PFAS (or Fluorotechnology) are a large and diverse universe of chemistries. Each has its own unique structure, uses and environmental and health profiles. It is very concerning that The Guardian has published a piece seemingly intended to frighten the public while taking the very unscientific and inappropriate approach of lumping all PFAS together as though they are one chemistry and failing to acknowledge the significant uncertainty surrounding the information it provides. This is misleading and inaccurate especially as it relates to the discussion of COVID-19.
The public should know that PFOA and PFOS have long been voluntarily phased out by our members in the US, Europe and Japan. But that certain other PFAS chemistries in use today have been fully approved for use by various regulatory agencies in the US and Europe, including by the U.S. EPA.
Furthermore, and contrary to what the Guardian reports, many types of PFAS are actively used in the fight against COVID-19. For instance, PFAS technology is being used in COVID-19 testing equipment and in the production of ventilators. Another type of PFAS technology is being used in medical garments, hospital gowns, drapes and divider curtains to create a barrier that provides life-saving protection against infections and transmission of diseases in hospitals. In fact, products of chemistry account for more than 25 percent of the material inputs to make life-saving medical equipment, and a full 75 percent of the value of vital cleaning and disinfecting compounds. With some types of PFAS helping to save lives around the world in the midst of this pandemic, the Guardian’s accusations actually do a disservice to overall public health.
Despite what is reported in the Guardian, the available human evidence provides conflicting results about the potential effects of exposure to certain PFAS (primarily the legacy products PFOA and PFOS) on immune response. While Dr. Grandjean has reported a reduction in vaccine antibodies, other researchers have not observed similar effects. In the largest study of an exposed population, researchers reported no association between exposure to PFOA and response to an influenza vaccine in a group of 411 adults in West Virginia. Both Health Canada and the US Environmental Protection Agency (EPA) have also questioned whether small variations in antibody levels reported in some studies are sufficient to result in adverse health effects in humans. In fact, Dr. Grandjean’s latest work on COVID patients does not suggest an association with blood levels of PFOA and PFOS and immune response.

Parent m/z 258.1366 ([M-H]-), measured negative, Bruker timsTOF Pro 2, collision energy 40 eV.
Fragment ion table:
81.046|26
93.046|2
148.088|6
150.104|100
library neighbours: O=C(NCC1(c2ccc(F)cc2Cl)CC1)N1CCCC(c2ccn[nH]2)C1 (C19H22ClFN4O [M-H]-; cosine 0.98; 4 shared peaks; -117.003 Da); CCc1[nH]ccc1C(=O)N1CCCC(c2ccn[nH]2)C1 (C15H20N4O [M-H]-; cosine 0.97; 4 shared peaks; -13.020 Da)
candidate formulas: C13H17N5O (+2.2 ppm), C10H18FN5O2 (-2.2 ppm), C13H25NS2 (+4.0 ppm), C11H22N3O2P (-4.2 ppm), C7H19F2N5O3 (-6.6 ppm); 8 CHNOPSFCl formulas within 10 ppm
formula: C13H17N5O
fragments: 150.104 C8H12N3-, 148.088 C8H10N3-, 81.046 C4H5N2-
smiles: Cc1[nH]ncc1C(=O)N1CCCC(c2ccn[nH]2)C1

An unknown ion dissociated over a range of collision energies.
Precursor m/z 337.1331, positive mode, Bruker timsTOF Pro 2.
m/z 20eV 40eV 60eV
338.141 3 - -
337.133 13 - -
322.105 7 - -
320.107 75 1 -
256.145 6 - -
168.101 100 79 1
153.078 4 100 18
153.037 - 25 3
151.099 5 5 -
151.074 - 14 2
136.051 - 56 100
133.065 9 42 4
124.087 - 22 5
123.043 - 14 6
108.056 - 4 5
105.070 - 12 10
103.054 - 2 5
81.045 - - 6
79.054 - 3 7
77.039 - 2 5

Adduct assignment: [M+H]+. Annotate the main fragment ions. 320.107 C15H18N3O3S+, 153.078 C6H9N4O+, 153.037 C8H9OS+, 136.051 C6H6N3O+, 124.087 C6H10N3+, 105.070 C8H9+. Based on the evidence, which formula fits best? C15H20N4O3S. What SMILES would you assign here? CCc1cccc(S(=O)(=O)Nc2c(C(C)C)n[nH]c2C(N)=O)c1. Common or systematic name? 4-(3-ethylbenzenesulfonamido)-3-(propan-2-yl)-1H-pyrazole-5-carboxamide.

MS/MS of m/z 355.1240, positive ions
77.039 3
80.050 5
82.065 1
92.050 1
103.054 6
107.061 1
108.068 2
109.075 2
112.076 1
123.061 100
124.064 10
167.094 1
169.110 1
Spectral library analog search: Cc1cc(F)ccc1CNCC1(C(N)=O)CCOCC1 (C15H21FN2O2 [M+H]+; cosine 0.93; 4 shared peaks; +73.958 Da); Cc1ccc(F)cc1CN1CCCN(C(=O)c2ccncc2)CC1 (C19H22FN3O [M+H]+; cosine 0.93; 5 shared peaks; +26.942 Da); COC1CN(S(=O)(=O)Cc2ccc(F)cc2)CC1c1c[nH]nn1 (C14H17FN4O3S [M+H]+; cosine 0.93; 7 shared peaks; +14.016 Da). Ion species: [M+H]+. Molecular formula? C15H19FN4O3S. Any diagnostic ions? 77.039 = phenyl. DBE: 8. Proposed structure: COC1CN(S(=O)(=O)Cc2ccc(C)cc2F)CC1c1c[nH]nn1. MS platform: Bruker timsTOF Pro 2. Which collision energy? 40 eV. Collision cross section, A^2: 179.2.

And, while the Guardian asserts that not much is being done to regulate PFAS, the US EPA and other authorities have implemented programs and policies that address PFAS with a comprehensive approach. Many concrete actions are already underway and can be read about here. Our member companies are dedicated to the responsible production, use, and management of PFAS chemistries in a manner that protects the public health and our environment. We will continue to engage with lawmakers and regulators on this important issue and support strong, science based chemical regulations that are protective of the safety of human health and the environment.
 Looker C et al. Influenza vaccine response in adults exposed to perfluorooctanoate and perfluorooctanesulfonate. Toxicol Sci 138: 76–88 (2014). https://doi.org/10.1093/toxsci/kft269